On April 5, more than two decades ago, Kurt Cobain shot himself in a hotel room. His body would be discovered only 3 days later on April 8, 1994. The devastating tidings of his suicide plunged the world of music, and especially Grunge, into darkness. There were tears galore, thousands of destroyed fans, and disenchanted fanatics. Kurt had bereaved the music industry. Yet another gem had been lost.
A singer/songwriter par excellence, Kurt Cobain was only 27 when he gave in to depression and allegedly chose to end his life. He was a soulful poet and an insightful young man, as is evinced through his songs. Like with most celebrity deaths, speculation was rife. It was mired in controversies, with several rumors surfacing. Some believe that he was murdered by his wife, musician Courtney Love.
In a 1993 interview, Kurt said of his high school experience, “Because I couldn’t find any friends, male friends that I felt compatible with, I ended up hanging out with the girls a lot. I just always felt that they weren’t treated with respect. Especially because women are totally oppressed.”
Even in his heyday, Kurt denounced the patriarchy of the rock-n-roll culture and refused to belittle or objectify women. Like most suffering intellectuals though, Kurt was misunderstood by many. It is believed that one of the things pushed him over the edge was the fact that he felt misrepresented and misconstrued.
Here are some of his most popular and also, sadly, most misinterpreted lyrics.
Released in 1990, In Bloom is popularly believed to be a song that mocks those who do not understand or fit in into the underground music community. It is believed to be a song that derides the people who seek songs with pretty words and melodies so they can sing along, without really grasping the underlying meaning of the songs.
What it is actually about: As was clarified by Krist Novoselic, In Bloom is actually just Kurt’s self-deprecating angst. It was an outlet to how he felt about being someone who had to seek approval. The contradictory disgust he felt for himself every time he was applauded. He wanted it, but he hated it. In Bloom was meant to be Kurt’s critique of himself, for having sold out.
Believed to be about bipolarity and schizophrenia, many fans thought Lithium was a confessional song, with Kurt trying to portray his manic-depressive anguish. It seemed apt, given words like, ‘ I am so lucky, because today I found my friends, they are in my head’, which seem to be a confession about being delusional. To add to it, Lithium is a drug commonly prescribed to mental patients who tend to be violent, to sedate them.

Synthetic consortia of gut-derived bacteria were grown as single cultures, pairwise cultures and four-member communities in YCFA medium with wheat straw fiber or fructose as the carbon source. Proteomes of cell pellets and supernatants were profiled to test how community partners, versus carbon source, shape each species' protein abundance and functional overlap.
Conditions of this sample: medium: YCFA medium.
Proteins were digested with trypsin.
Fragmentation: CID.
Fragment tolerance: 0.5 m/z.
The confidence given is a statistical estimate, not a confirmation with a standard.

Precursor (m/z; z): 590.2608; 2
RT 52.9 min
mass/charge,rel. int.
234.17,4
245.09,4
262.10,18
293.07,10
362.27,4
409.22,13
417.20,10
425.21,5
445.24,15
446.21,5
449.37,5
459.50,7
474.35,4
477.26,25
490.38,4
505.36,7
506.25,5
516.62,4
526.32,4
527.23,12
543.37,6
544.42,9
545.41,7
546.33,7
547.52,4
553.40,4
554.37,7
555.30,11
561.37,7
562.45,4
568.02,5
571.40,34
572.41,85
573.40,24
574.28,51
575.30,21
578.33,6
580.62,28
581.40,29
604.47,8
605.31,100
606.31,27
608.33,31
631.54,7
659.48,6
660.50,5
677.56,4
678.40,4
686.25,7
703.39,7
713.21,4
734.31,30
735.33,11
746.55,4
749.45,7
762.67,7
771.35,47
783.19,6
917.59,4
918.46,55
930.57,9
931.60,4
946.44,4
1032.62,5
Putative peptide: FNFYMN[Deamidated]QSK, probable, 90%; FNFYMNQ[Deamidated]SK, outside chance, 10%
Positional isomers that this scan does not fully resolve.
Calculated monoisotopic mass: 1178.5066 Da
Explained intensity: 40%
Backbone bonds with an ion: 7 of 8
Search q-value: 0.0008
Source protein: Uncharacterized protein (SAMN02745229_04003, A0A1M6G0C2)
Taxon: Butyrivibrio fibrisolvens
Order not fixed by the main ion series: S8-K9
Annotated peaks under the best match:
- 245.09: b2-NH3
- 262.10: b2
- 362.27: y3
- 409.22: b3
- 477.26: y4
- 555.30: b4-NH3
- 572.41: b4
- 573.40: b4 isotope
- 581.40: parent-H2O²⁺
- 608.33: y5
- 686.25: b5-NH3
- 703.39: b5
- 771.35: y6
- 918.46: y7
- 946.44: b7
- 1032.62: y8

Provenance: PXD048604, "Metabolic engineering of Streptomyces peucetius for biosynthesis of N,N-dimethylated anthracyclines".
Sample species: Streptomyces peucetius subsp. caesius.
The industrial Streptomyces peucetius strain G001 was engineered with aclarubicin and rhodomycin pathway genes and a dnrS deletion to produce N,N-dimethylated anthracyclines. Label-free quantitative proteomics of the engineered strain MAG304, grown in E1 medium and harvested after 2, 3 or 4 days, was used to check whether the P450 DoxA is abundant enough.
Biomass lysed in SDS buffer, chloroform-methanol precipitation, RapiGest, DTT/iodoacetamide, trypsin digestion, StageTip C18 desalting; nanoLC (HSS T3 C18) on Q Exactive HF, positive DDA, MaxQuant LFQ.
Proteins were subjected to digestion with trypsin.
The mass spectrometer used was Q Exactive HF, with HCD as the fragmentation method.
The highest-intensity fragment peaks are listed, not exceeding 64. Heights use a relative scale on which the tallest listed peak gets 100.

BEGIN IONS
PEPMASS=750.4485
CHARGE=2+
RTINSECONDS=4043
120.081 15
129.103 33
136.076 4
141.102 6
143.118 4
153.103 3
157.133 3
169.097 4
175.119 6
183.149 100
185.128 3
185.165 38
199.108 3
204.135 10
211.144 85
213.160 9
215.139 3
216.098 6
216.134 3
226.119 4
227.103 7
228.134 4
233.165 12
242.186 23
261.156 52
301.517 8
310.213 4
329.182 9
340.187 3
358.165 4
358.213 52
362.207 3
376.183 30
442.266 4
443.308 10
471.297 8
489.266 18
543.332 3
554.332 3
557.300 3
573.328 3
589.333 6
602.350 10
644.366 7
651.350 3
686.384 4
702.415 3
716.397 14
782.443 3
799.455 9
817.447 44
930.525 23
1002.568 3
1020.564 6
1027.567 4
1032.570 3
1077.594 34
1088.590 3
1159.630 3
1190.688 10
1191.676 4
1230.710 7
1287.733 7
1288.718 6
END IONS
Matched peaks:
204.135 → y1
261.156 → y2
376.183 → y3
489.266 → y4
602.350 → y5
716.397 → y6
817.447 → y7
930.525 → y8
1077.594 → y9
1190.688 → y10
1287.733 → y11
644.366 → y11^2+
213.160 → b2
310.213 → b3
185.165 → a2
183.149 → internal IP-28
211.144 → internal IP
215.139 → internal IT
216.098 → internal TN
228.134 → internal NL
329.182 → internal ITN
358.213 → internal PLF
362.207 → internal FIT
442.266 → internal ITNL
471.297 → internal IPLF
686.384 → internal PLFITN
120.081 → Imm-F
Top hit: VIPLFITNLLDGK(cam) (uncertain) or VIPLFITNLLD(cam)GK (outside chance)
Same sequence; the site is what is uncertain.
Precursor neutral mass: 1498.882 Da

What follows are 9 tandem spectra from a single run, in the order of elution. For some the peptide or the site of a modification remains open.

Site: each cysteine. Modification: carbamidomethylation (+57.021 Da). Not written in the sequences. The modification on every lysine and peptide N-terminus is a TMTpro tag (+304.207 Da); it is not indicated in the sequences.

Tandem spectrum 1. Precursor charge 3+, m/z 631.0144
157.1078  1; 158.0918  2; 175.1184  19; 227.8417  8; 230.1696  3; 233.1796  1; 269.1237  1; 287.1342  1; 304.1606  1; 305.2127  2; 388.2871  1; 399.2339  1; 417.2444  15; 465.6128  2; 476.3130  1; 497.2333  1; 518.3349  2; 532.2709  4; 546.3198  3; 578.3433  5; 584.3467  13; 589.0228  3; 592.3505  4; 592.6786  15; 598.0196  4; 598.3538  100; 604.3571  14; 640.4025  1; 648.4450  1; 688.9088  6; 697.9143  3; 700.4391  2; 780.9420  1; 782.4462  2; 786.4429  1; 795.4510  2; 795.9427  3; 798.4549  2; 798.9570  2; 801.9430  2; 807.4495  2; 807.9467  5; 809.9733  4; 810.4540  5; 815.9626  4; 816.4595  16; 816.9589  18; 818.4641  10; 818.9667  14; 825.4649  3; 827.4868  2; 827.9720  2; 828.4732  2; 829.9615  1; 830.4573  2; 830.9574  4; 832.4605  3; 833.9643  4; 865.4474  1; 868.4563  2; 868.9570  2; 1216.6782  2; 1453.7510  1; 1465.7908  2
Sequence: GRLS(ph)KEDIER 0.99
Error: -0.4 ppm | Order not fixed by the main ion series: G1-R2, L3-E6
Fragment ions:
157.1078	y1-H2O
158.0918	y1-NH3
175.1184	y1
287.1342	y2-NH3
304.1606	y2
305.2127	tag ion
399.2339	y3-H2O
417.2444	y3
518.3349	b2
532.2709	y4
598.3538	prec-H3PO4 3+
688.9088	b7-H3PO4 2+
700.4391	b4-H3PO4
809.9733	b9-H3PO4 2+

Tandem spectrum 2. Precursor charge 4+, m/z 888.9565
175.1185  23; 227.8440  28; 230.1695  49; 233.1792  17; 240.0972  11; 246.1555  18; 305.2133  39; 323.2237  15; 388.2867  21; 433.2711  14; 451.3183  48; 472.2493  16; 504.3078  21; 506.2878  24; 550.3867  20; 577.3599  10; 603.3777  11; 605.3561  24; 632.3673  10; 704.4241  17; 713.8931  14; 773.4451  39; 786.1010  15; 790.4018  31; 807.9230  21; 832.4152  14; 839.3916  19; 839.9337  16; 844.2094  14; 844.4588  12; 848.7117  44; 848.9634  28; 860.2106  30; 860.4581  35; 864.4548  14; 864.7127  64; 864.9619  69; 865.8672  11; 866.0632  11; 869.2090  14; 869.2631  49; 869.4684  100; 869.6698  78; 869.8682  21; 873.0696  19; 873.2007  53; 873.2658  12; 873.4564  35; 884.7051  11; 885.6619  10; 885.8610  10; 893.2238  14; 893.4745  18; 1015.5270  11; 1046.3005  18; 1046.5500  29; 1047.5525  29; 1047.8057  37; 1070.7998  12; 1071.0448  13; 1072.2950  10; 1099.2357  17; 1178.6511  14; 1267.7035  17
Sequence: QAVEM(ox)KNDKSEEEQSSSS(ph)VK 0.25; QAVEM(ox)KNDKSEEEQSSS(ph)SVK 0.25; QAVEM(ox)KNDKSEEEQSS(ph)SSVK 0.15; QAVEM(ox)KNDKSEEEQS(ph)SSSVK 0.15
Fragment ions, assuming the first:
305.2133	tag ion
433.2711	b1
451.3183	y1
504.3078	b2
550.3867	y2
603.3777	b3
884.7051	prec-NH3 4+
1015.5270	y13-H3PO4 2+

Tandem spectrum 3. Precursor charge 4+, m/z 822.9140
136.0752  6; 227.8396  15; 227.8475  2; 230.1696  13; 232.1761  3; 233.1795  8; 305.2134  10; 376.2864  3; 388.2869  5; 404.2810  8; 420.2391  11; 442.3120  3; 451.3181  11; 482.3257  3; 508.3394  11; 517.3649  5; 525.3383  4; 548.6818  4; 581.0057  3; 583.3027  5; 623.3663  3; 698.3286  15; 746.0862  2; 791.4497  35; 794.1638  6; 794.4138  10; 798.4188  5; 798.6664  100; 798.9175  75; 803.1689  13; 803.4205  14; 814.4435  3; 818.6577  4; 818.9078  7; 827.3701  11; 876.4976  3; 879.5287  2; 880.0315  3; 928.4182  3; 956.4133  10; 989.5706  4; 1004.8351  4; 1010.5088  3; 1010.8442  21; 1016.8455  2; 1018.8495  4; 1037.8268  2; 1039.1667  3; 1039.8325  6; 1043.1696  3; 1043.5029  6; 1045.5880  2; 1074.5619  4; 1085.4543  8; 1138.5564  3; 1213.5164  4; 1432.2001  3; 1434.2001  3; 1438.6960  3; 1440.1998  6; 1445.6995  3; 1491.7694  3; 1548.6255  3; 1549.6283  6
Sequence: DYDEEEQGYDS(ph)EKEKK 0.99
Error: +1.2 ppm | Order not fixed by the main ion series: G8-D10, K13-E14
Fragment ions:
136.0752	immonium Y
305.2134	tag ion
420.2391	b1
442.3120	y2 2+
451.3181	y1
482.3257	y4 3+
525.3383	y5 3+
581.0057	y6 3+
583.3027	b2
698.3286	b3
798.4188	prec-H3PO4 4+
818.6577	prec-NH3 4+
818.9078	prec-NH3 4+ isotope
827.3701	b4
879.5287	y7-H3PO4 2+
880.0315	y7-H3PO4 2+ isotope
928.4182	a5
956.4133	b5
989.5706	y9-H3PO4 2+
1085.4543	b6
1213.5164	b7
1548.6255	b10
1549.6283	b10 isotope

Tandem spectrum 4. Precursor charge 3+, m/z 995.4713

What it is actually about: Kurt Cobain wrote Lithium to describe his experience while living with Jesse Reed, a friend of Kurt’s, whose family he was placed in care of, when his father realized that Kurt was gravitating towards Atheism. In his years with the Reed family, Kurt turned into a devout Catholic, only to later renounce religion. Lithium is his account of his years as a believer. In the years to come, religion remained an important part of his life and was a recurring theme in his songs.
Heart Shaped Box
Most people thought Heart Shaped Box was about Courtney Love, his paramour. While some people thought the song depicted Kurt’s disappointment over a failing relationship, others believe the song was actually about Courtney’s genitalia, an idea that Courtney Love herself promoted.
What it actually is about: The song is about children with cancer. Kurt had described the infomercials he has watched, of little kids with cancer as the saddest thing he had ever seen. Heart Shaped Box was his way of venting his grief over living in a world where even the really young and innocent are not spared by terminal diseases.
Rape Me, and Polly
It is quite preposterous, but most people believed that Rape Me was actually a sadistic, pro-rape song, written and sung by Kurt in a drug-addled state. The misinterpretation of Polly probably hurt Kurt more than any other lyrical debacles he had ever faced. Polly was hardly criticized for having been a graphic song about the torture and rape of a young girl, written from the rapist’s perspective.
What it actually is about: Rape Me is about Cobain’s contempt for the media, ‘Rape’ being an allegory for the propaganda dished out by media and blindly lapped up by masses. Polly was supposed to be an ironic censure of rape. Kurt was deeply moved when he read about the 14-year-old Polly who was abducted, raped and tormented by her assailant. He wrote Polly, as an ode to the brave, strong girl, who managed to get away by convincing the perpetrator to untie her. The fact that the irony was lost on many (even his fans) was something Kurt could not get over.
One cannot know for certain if being misunderstood and being conflicted about what he wanted, was truly what resulted into him ending his life. They say that he planned to move away, and was done with Courtney and Nirvana, both. In an impassioned tirade, he once said that his fans had forced him to become a recluse. While reasons could be many and multifarious, fact remains that Kurt’s death was an irreparable loss to the music industry.
Here’s to Kurt Cobain, for the seismic ripples he created on the fabric of Grunge music scene and the shocking finality with which it all ended.